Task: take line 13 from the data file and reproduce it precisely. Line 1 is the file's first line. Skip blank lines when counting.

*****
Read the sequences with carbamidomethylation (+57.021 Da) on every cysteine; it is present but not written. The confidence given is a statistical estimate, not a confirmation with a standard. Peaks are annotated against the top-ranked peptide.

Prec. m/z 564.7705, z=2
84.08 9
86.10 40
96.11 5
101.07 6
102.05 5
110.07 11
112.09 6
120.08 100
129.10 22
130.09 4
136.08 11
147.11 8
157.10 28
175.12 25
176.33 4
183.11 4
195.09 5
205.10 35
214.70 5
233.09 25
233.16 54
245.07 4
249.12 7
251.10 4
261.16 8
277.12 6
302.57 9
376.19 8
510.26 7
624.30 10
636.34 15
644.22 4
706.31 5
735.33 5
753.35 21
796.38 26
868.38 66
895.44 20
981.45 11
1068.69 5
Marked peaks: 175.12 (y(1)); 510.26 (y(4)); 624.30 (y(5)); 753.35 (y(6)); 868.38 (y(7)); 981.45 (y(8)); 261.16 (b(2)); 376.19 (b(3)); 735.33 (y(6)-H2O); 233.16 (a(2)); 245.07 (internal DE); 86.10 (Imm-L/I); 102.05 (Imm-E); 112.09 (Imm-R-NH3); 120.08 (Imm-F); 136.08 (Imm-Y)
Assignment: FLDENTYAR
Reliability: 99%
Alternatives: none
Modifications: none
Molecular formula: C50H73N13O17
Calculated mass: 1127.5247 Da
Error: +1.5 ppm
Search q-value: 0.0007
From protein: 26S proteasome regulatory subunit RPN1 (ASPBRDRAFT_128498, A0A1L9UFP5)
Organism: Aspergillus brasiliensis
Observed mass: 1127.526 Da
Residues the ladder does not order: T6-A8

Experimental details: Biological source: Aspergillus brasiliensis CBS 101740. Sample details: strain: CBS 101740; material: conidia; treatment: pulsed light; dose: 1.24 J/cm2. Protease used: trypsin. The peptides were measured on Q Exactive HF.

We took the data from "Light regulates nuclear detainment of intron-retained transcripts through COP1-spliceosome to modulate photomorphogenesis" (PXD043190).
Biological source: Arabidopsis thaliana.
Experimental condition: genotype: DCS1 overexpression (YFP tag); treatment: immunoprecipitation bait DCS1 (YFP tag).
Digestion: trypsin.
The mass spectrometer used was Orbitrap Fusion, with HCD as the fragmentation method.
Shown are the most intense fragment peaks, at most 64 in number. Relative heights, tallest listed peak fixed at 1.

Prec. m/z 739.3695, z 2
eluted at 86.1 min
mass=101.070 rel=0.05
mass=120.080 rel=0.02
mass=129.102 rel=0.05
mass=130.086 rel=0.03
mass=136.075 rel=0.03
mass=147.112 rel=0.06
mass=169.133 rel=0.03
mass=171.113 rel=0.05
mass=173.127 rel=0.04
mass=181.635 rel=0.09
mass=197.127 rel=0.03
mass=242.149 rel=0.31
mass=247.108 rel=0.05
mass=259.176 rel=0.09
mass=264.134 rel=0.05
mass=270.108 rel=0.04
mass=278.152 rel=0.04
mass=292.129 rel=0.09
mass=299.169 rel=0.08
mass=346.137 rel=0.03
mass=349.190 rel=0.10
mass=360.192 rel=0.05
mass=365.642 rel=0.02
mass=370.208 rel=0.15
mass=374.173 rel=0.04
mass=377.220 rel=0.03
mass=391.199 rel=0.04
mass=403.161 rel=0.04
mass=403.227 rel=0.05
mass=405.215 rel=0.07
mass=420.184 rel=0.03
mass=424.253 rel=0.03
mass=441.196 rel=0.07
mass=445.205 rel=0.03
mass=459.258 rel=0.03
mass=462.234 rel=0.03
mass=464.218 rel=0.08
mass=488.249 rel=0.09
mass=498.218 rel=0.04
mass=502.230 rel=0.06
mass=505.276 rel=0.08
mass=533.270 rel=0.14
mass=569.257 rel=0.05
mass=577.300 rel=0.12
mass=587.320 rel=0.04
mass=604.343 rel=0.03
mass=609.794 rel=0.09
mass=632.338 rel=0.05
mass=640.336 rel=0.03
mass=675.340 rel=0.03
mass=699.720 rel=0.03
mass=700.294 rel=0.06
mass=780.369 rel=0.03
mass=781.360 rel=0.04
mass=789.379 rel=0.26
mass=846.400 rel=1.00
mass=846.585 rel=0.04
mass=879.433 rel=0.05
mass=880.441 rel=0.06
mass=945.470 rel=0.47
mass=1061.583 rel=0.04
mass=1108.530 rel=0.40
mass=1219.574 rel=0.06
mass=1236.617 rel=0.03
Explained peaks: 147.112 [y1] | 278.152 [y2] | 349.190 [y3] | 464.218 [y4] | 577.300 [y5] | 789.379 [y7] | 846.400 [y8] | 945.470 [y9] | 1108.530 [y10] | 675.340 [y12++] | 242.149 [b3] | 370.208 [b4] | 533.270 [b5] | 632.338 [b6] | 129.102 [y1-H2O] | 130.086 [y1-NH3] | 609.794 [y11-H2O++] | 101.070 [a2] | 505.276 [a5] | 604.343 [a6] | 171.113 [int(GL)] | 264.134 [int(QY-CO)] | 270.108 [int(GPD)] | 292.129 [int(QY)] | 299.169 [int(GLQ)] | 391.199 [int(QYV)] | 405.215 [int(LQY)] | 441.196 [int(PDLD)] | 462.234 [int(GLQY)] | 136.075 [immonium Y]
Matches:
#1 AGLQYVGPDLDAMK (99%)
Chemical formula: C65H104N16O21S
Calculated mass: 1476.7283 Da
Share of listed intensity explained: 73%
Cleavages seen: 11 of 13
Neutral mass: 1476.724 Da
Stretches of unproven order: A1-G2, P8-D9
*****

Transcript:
136.08 11